The reported study was undertaken to investigate the micromechanical interactions that occur between sprayed seal (chip seal) layer materials in order to examine their relationship to the initiation of flushing. In particular, the deformation patterns of chip seal pavement samples with respect to lateral cyclic loading as well as the changes that occur to the distribution of air voids within a chip seal layer during loading were investigated. The effect of binder volume and air void volume on the development of flushing of the chip seal samples was also investigated. The reported study was based on laboratory testing of chip seal pavement samples (cores) that were obtained from in-service, flushed pavements in New Zealand. The cores, of 200-mm diameter and thicknesses ranging from 32.4 to 55.5 mm, were subjected to varying levels of lateral cyclic loading using a wheel tracking machine and the deformation that had occurred on the surface of the cores was measured. The cores were then scanned using a computed tomography (CT) scanner to examine changes that had occurred to the air void volume of the cores during the wheel tracking test, and the reductions in air void volume were compared with the quantity of flushing that was displayed on the cores. The cores were tested to determine the binder volumes in order to investigate how flushing development was affected by the ratio of binder volume and air void volume. The results from the analyses demonstrated that a strong correlation existed between flushing and air void volume reduction, where a larger reduction in air void volume directly corresponded to a higher amount of flushing. The deformation pattern of the cores indicated the likely state of stability of the chip seal structure, and the state of stability in turn indicated the best method of maintenance that was required for a flushed surface. The study findings demonstrated that the combination of wheel tracking and CT scanning is an extremely effective analysis method that can be used to determine the state of stability of a chip seal and to select the best maintenance treatment for pavement flushing.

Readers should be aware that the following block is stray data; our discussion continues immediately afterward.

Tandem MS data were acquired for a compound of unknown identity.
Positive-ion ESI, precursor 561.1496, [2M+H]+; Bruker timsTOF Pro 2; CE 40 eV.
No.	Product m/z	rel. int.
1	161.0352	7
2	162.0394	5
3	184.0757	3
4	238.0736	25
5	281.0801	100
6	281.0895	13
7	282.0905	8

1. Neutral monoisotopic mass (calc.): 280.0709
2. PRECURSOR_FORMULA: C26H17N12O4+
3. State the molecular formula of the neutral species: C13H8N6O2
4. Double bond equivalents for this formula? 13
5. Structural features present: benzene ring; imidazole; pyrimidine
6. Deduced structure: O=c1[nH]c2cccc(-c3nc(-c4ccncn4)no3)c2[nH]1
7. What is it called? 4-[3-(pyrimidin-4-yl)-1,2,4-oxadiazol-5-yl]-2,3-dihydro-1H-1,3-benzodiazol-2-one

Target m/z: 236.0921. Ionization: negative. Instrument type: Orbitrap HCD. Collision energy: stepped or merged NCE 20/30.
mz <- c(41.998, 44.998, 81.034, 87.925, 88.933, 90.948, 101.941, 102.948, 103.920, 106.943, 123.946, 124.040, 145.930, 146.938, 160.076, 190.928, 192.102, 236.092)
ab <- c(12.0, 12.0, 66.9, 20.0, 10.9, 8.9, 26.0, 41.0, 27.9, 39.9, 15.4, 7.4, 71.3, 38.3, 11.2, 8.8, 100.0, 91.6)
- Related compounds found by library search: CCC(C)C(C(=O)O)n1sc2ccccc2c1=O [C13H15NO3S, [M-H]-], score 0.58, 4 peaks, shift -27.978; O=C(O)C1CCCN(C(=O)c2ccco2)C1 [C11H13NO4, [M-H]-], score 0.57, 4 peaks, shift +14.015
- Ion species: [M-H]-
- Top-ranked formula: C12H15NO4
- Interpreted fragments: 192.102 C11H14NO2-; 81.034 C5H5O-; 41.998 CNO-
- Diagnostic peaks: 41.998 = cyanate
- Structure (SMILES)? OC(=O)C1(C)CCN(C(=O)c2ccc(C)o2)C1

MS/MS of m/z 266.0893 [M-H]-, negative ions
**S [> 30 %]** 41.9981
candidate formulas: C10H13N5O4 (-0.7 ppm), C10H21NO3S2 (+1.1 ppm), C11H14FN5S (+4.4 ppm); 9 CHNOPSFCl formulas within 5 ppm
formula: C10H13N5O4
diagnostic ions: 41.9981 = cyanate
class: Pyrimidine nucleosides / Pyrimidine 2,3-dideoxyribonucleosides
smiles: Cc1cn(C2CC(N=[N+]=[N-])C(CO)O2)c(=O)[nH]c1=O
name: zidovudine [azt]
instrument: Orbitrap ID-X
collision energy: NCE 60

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  • How long is too long for cerebral cooling after ischemia in fetal sheep?

    Davidson, Joanne; Wassink, Guido; Yuill, Caroline; Zhang, FG; Bennet, Laura; Gunn, Alistair (2015)

    Journal article
    The University of Auckland Library

    Therapeutic hypothermia can partially reduce long-term death and disability in neonates after hypoxic-ischemic encephalopathy. The aim of this study was to determine whether prolonging the duration of cooling from 3 days to 5 days could further improve outcomes of cerebral ischemia in near-term fetal sheep. Fetal sheep (0.85 gestation) received 30 minutes bilateral carotid artery occlusion followed by 3 days of normothermia (n=8), 3 days of hypothermia (n=8), or 5 days of hypothermia (n=8) started 3 hours after ischemia. Sham controls received sham ischemia followed by normothermia (n=8). Cerebral ischemia was associated with profound loss of electroencephalography power and spectral edge, with greater and more rapid recovery in both hypothermia groups (P<0.05). Extending the duration of delayed therapeutic hypothermia from 3 to 5 days did not improve outcomes after severe ischemia, and was associated with reduced neuronal survival in some regions.